Did the Commission investigation take sufficient account of the processing industry, which suffered as a result of the increase in price during the imposition of provisional ad valorem duties?

Yes. The Commission invited submissions from processors and their representative associations and took any comments received into account in reaching its definitive findings. The use of a minimum price rather than a duty ensures that now additional costs are passed onto European importers.

How was the minimum import price for fillets set?

The minimum import price for fillets were very precisely assessed on the basis of verified facts. The Commission adopted a differentiated system of minimum import prices taking into account the different cuts of salmon and their related costs (for example a whole fish per kg will cost less than a kg of filleted fish).

What happened to the provisional ad valorem duties?

Yes, provisional duties imposed by Commission Regulation (EC) No 628/2005 and applying during the period from 27 April 2005 to 4 July 2005, which took the form of ad valorem duties ranging between 6,8% and 24,5% have been removed.

How will circumvention of the measures be avoided?

To avoid circumvention of the minimum price it was necessary to introduce a double system of measures; a minimum import price and a fixed duty. To ensure the effective respect of the minimum import price, importers should be made aware that when it is found following a post-importation verification that goods have been sold at less than the minimum import price a fixed duty shall apply retrospectively for the relevant transactions.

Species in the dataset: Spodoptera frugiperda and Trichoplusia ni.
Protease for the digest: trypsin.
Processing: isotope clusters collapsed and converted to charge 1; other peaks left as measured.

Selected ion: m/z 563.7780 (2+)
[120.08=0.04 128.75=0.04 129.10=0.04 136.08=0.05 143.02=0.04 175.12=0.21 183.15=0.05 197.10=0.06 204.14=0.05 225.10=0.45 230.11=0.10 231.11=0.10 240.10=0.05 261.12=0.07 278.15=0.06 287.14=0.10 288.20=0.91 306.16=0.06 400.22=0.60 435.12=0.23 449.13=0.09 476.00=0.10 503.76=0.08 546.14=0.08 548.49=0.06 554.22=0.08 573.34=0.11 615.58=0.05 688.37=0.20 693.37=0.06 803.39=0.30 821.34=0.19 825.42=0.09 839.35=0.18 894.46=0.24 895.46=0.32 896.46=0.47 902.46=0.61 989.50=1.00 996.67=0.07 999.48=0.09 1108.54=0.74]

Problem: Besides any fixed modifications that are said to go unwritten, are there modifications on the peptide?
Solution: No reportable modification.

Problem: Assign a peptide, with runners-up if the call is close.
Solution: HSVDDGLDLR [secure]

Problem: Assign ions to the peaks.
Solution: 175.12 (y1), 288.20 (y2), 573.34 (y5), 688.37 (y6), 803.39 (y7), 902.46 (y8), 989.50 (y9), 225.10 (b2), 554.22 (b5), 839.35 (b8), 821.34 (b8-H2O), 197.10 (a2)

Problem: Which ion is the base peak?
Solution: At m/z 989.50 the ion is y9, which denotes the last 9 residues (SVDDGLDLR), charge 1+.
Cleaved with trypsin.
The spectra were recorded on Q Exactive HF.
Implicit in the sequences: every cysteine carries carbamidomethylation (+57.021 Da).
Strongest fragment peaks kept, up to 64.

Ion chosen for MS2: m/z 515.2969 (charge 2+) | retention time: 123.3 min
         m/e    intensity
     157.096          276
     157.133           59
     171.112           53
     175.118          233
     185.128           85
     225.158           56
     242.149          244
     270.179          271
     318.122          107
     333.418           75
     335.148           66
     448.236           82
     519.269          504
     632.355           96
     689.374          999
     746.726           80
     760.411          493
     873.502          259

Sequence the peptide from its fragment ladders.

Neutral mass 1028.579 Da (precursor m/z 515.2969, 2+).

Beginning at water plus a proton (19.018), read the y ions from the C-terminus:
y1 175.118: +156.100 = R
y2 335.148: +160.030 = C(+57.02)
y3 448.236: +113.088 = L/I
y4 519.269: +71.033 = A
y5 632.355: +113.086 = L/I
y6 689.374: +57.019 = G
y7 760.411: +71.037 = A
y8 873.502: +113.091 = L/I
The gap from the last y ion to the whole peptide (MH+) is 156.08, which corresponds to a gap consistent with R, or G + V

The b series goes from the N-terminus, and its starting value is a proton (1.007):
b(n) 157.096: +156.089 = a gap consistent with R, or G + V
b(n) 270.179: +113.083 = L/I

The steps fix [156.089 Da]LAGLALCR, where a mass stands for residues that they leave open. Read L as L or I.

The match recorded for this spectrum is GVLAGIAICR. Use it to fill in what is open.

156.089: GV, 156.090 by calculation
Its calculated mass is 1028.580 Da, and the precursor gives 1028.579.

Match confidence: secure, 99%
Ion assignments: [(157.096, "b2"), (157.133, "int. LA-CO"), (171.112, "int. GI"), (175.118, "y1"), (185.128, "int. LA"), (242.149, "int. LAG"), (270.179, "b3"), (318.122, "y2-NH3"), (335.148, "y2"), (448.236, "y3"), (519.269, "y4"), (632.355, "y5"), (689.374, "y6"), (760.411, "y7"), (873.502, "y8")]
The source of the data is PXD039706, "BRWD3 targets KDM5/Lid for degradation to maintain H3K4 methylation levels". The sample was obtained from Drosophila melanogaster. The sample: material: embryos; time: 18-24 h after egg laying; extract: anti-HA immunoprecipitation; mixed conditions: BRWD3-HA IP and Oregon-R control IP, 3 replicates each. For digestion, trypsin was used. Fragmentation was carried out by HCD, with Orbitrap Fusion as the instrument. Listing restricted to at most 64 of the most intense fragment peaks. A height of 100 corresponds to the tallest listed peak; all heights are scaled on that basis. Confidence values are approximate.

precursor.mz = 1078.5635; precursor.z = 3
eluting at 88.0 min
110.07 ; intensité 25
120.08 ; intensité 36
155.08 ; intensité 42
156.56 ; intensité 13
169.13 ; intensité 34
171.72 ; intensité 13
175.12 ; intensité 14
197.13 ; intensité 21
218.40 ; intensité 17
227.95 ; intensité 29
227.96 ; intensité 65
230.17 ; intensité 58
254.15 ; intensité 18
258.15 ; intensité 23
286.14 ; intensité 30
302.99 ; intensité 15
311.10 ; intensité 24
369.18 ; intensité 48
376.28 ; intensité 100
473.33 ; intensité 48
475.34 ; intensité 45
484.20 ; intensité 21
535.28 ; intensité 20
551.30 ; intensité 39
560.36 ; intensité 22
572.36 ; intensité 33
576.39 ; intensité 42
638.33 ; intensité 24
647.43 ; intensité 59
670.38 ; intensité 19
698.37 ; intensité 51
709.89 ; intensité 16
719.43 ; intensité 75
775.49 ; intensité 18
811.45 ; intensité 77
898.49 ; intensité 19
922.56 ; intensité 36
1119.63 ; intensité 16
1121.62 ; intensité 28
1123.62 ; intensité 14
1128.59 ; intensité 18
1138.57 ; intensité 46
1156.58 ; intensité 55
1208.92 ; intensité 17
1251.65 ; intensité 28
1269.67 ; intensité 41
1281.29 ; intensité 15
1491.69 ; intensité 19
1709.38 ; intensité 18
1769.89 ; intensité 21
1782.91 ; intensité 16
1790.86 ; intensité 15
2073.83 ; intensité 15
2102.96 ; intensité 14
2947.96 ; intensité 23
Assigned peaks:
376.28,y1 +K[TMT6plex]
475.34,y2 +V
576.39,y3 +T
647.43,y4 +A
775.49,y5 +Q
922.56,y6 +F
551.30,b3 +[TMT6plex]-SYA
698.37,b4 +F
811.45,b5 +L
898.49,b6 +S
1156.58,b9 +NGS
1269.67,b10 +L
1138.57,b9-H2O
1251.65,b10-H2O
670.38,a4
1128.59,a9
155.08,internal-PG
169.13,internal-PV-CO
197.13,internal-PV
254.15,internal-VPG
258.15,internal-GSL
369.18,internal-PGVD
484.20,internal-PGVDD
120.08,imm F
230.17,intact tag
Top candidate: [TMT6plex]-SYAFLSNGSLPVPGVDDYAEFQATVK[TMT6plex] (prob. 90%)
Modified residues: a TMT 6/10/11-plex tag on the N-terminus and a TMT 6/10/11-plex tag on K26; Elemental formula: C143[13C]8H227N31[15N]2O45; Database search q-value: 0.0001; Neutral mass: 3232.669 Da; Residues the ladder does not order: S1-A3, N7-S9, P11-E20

Will the Commission services monitor the market in the future?

Yes. The Commission services will monitor the market through Eurostat, the Commission databases and information provided by national customs authorities to ensure that the minimum import price remains appropriate and will be open to review matters, should substantive new developments occur.

Is the Commission open for a future review of the measures?

Yes. If, on the basis of this monitoring, or other evidence presented, there is prima facie evidence that the existing measure is no longer necessary or sufficient to counteract injurious dumping, the Commission may consider initiating a review on the basis of Article 11(3) of the basic regulation.

How is it possible that Norway practices dumping at this level?

The answer to this question may be found in publications posted by Norway itself on its internet websites. It is clear that the Norwegian exporters were exporting to the Community at unfairly dumped prices. The export prices were not only below "normal value" but they were also in many cases below costs. This was confirmed by a survey published for the year 2002 and 2003 which indicates that more than half of Norwegian production was sold at huge losses. These losses are the main source of the dumping, even if, of course, losses are not a precondition for finding dumping.

How did the Commission establish the sample of Norwegian companies that were investigated?

A sample of ten representative producers was chosen after consulting with the Association of Norwegian Producers and Exporters. The latter agreed to the choice of eight of the ten producers. All together this sample represents about 40% of total Norwegian exports to the Community. All this is part of the Commission's normal practice in sampling cases and fully WTO compatible.